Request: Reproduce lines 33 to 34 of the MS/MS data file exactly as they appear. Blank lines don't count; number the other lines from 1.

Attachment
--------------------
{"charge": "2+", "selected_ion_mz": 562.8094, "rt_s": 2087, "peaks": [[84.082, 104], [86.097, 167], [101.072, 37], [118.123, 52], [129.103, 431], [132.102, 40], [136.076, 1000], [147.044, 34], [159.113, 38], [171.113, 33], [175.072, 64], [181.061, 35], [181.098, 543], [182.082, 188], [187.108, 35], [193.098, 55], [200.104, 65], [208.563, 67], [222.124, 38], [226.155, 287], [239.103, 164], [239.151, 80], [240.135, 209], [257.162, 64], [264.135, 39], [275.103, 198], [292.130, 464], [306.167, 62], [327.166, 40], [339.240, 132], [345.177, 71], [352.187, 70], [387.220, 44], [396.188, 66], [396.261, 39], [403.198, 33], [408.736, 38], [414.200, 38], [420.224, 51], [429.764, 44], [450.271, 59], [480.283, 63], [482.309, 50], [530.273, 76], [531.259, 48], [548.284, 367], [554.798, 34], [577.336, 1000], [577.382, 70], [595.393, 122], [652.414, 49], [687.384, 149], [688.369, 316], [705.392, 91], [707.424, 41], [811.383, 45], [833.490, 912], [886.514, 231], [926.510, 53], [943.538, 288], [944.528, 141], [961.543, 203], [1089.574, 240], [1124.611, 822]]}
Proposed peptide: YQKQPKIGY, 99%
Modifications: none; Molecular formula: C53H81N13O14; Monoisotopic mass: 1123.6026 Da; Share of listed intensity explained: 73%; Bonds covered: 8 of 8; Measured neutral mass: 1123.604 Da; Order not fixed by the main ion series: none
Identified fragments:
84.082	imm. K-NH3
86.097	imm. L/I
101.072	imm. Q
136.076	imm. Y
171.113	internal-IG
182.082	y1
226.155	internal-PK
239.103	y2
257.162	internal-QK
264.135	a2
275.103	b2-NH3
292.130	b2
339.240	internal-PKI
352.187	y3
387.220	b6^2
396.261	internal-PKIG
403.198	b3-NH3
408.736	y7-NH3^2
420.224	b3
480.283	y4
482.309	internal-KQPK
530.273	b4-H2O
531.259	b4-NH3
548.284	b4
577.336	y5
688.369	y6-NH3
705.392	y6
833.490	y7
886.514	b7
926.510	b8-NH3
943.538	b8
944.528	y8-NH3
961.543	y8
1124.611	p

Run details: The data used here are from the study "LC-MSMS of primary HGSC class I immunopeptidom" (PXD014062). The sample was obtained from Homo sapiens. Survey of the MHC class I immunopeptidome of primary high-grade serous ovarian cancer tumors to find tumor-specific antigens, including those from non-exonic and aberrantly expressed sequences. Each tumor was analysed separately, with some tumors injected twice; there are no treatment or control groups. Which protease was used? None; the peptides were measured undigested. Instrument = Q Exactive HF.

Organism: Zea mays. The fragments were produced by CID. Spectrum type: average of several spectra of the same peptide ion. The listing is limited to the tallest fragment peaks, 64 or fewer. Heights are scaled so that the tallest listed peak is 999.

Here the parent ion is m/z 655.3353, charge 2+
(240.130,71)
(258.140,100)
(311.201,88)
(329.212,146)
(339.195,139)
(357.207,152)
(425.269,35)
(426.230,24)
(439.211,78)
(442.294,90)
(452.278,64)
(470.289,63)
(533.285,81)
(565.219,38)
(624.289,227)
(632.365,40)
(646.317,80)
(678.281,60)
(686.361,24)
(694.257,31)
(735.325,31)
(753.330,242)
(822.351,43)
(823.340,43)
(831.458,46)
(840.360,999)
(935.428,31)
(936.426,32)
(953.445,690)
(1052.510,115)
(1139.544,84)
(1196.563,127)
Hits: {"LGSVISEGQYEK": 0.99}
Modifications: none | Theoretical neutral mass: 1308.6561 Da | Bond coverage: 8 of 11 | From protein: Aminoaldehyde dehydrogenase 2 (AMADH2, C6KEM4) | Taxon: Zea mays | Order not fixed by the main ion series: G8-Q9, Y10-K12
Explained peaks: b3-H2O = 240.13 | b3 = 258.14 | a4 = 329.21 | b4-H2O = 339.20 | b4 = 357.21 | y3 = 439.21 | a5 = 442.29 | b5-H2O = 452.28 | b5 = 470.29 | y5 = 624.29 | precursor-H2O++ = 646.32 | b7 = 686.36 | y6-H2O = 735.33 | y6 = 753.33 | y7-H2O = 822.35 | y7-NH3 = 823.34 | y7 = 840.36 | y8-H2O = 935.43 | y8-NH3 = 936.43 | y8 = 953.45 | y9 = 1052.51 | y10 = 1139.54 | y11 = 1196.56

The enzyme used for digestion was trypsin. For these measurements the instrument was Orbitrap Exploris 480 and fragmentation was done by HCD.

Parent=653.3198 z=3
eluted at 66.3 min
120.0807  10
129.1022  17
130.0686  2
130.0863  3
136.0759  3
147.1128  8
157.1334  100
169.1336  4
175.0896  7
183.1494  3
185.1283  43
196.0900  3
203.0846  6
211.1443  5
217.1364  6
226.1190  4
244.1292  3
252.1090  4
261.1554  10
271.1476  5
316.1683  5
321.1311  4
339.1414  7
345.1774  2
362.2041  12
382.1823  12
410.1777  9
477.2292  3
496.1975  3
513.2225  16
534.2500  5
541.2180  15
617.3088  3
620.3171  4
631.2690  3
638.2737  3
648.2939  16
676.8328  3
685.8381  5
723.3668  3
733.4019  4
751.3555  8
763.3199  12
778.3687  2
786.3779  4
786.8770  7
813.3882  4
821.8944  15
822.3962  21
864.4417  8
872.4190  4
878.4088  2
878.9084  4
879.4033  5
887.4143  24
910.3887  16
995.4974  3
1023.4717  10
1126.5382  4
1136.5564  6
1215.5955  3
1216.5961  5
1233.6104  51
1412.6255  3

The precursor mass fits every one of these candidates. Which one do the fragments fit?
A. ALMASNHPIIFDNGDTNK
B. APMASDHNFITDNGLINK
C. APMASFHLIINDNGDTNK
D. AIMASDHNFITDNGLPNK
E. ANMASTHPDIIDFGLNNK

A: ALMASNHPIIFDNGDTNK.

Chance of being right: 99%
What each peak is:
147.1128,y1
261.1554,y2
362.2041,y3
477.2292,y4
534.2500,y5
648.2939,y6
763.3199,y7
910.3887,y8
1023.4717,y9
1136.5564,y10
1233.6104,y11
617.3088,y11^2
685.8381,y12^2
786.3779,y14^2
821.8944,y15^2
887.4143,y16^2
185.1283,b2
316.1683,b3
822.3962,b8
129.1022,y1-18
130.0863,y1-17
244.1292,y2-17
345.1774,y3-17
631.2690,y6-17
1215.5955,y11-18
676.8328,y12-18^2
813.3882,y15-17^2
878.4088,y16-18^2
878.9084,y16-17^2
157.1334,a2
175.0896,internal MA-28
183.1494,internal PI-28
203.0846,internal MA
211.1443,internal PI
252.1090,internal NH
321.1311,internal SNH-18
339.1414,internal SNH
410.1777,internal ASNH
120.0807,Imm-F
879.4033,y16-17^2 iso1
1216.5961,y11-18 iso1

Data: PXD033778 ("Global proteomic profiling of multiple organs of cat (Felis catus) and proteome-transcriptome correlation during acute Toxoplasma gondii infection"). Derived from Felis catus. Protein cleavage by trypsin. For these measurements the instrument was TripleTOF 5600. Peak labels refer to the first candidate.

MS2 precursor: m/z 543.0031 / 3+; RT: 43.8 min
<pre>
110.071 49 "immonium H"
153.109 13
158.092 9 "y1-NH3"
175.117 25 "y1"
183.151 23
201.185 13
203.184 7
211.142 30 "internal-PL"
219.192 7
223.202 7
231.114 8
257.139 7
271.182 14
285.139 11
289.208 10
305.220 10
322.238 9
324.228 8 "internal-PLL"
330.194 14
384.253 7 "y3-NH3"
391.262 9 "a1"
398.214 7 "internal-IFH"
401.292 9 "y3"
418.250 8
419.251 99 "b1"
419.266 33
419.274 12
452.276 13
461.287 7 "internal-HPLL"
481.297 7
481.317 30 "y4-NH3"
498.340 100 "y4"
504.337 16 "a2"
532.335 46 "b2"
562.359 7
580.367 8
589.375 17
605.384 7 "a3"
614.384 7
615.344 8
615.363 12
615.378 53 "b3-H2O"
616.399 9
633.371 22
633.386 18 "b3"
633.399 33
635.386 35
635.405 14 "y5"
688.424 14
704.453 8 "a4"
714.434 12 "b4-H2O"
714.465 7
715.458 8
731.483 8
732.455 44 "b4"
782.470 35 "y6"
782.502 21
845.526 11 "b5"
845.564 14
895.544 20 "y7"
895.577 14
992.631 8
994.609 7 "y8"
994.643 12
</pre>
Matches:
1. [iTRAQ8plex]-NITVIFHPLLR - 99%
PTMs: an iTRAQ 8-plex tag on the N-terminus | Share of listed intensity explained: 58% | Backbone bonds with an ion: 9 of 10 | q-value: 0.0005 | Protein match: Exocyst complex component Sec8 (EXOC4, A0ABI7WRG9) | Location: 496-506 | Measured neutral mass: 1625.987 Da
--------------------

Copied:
886.514	b7
926.510	b8-NH3